ROOTOPOWER School Workshop: ‘Vegetables do not grow in the fridge’

Blog picture SorianoOn March 26th CEBAS-CSIC, the coordinating partner of the European Project ROOTOPOWER, organized an educational workshop in the Primary School ‘Maristas’, Murcia (Spain). With this activity, young students were able to put themselves in the shoes a scientist and learn how science can help to improve our lives.

ROOTOPOWER (, a Knowledge Based Bio-Economy project funded under the 7th Framework Programme of the European Union (grant #289365), is innovating in the field of root-science research in Europe. Its consortium, made up of 13 partners from countries such as Spain, United Kingdom, Germany or Turkey, gathers top research scientists from a wide array of root-related fields.

As part of its dissemination plan, CEBAS-CSIC (Murcia, Spain), the coordinating partner of this project, has recently organised and held a one-day workshop geared towards students attending the Bilingual Primary School ‘Maristas’ in Murcia. With this activity, we intended to provide a better understanding of root-targeted strategies to minimize abiotic stress impacts on horticultural crops and to increase the education of the general public and schoolchildren on the field.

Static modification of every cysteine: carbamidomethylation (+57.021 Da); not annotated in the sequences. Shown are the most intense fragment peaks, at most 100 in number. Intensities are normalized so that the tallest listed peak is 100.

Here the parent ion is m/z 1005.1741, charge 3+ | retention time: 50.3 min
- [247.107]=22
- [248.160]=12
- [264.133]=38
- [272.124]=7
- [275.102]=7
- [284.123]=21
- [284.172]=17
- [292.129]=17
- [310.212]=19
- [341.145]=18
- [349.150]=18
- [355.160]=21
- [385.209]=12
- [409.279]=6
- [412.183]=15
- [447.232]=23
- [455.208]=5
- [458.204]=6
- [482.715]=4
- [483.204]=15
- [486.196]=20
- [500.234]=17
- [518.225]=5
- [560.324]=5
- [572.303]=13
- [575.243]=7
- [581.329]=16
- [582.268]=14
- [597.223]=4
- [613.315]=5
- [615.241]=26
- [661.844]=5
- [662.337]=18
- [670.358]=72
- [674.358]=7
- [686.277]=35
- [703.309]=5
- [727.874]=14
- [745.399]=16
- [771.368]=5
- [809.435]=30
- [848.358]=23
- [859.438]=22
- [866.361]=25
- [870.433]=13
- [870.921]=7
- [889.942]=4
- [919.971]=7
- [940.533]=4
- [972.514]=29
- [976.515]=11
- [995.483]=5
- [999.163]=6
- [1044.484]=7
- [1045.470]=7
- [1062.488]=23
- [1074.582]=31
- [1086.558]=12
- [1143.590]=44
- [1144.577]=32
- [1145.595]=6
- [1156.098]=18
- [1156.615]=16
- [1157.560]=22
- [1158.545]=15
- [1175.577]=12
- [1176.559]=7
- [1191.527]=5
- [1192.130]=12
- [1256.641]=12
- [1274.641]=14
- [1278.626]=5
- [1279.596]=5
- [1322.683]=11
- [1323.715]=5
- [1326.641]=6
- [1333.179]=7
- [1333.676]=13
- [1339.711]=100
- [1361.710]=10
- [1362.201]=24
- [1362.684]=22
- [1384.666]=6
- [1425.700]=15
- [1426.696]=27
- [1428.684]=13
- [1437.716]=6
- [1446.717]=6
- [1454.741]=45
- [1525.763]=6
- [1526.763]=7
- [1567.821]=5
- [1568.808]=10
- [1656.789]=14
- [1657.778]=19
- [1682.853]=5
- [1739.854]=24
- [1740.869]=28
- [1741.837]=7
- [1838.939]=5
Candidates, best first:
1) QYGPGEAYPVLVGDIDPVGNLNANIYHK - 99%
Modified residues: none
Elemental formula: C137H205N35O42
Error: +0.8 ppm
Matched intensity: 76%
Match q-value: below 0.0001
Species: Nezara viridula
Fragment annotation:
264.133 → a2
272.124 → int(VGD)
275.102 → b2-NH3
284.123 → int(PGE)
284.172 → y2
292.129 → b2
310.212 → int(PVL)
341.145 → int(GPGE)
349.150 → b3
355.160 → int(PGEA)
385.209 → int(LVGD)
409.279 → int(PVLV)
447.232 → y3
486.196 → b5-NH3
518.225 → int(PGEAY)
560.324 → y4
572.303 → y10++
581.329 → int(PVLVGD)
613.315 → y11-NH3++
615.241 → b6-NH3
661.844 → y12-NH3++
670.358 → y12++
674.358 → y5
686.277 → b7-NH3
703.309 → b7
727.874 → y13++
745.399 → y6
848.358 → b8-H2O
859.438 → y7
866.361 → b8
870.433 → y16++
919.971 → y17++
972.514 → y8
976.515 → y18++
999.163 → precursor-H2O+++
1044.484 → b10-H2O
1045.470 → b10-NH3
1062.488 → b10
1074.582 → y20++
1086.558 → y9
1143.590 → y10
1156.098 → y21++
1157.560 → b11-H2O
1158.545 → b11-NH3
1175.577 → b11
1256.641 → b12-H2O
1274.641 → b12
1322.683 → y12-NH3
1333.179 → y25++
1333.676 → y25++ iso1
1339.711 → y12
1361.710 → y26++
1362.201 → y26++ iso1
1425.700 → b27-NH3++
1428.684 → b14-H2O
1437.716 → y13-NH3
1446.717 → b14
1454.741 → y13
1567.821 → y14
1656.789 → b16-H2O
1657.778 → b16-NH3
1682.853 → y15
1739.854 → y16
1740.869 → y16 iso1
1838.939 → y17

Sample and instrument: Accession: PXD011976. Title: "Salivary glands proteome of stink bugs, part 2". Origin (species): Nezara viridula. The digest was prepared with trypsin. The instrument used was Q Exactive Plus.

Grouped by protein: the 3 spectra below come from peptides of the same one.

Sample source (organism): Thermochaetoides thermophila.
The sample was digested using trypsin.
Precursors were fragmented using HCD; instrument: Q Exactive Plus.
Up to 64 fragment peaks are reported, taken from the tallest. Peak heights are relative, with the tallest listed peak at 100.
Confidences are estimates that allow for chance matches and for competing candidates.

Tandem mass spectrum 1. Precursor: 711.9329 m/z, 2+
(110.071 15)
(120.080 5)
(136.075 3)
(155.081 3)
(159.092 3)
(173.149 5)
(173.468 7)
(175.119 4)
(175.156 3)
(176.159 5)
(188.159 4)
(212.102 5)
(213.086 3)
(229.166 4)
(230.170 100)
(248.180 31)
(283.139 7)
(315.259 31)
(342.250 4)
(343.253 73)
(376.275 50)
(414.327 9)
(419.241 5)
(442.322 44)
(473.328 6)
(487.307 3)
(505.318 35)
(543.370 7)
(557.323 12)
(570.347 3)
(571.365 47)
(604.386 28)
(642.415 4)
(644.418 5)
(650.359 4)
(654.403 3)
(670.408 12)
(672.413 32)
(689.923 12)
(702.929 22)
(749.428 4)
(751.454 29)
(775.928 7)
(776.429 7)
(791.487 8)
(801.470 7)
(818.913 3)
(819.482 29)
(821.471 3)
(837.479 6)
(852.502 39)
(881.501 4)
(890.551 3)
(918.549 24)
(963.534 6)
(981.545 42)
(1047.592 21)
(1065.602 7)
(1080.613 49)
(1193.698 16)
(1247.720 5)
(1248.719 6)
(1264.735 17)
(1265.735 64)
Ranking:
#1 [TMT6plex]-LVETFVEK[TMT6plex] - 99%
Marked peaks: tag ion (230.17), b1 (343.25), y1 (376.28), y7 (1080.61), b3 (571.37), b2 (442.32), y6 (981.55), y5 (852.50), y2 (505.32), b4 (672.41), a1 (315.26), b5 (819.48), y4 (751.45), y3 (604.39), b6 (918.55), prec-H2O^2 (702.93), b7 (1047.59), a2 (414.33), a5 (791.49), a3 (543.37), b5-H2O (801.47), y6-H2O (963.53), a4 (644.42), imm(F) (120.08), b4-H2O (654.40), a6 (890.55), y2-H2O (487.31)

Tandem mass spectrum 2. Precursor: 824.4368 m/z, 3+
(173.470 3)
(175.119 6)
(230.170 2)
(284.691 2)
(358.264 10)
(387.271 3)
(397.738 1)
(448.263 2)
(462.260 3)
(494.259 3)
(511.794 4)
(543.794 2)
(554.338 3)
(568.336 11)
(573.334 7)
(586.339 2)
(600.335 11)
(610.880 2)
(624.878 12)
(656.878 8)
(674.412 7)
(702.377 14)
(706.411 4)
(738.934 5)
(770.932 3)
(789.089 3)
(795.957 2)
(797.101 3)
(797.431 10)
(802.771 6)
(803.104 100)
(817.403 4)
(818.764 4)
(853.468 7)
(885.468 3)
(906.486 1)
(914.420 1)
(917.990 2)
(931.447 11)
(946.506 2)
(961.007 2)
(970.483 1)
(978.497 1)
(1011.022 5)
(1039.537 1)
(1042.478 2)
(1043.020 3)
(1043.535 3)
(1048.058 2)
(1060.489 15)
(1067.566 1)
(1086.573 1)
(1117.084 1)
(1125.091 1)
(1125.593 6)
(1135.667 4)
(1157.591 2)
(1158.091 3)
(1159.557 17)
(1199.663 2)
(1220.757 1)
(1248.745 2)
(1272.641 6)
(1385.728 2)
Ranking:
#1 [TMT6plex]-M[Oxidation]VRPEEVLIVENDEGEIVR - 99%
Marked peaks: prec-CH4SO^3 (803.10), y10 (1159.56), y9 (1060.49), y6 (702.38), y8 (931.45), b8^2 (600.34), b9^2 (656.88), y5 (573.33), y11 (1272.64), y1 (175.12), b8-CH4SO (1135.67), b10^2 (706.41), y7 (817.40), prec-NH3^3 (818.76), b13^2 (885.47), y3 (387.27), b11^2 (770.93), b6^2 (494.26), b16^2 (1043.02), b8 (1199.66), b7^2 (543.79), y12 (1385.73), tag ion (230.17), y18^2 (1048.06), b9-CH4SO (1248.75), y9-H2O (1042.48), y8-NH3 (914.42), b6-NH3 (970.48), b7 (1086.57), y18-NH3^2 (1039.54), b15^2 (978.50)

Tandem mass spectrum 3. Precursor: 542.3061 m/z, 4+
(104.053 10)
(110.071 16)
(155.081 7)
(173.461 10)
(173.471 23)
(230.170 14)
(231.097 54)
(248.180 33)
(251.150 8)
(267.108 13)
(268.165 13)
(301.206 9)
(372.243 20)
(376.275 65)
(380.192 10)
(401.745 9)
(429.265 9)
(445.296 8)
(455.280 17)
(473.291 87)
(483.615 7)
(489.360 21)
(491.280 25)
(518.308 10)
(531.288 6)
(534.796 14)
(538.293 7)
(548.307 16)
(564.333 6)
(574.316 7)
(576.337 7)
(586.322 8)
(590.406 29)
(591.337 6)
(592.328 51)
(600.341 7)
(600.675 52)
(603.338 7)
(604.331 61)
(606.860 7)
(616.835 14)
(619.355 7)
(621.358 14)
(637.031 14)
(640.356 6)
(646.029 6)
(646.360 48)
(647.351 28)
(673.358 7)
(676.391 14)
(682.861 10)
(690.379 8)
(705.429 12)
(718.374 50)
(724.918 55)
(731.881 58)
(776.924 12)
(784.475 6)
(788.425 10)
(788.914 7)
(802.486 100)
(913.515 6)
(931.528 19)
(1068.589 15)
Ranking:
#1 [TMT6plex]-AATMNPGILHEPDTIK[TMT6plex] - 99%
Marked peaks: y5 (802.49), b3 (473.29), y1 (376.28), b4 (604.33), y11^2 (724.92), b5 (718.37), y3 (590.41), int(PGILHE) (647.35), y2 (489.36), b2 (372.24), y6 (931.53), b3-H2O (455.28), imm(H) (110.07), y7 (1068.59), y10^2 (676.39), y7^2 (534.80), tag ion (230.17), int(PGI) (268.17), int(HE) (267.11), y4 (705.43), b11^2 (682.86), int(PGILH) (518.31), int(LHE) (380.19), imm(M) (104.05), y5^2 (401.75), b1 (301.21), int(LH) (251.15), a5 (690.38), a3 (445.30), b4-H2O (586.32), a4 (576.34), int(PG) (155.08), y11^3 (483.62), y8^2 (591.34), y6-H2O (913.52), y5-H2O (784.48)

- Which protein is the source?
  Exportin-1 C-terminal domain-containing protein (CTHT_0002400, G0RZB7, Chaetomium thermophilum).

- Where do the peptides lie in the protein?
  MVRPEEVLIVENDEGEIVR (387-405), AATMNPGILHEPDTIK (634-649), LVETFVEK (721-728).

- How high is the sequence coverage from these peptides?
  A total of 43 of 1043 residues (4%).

Early education needs to be creative and adaptive in order to motivate children and keep their attention. With this in mind, CEBAS-CSIC tried to draw up a programme combining both theoretical knowledge and practical aspects. The first half of the workshop consisted in a presentation entitled ‘The World of Plants’ in which topics such as the life cycle, parts and functions of plants; the photosynthesis; or the role of scientists were dealt with. This presentation included a time lapse video showing the difference in scion growth of two grafted plants. In order to highlight the importance of roots and the use of grafting as the primary rootstock-evaluation method, the second half of the workshop focused on showing children how to graft tomato plants. They were also able to see the roots of different species cultivated hydroponically, plants subject to different stresses and blue tomato plants.

The workshop was very successful and participants actively collaborated in the activities. As children were bilingual in English and Spanish, the workshop was taught mainly in English. Therefore, we fulfilled a dual purpose: reinforcing their language skills in English and teaching science in a fun way. For the design of the workshop educational material, the useful resources available at the ASPB webpage (K-12 Resources) were used and different ASPB bookmarks were handed in to children. We really hope that this article encourages other scientific institutions to organize such inspiring and educational activities!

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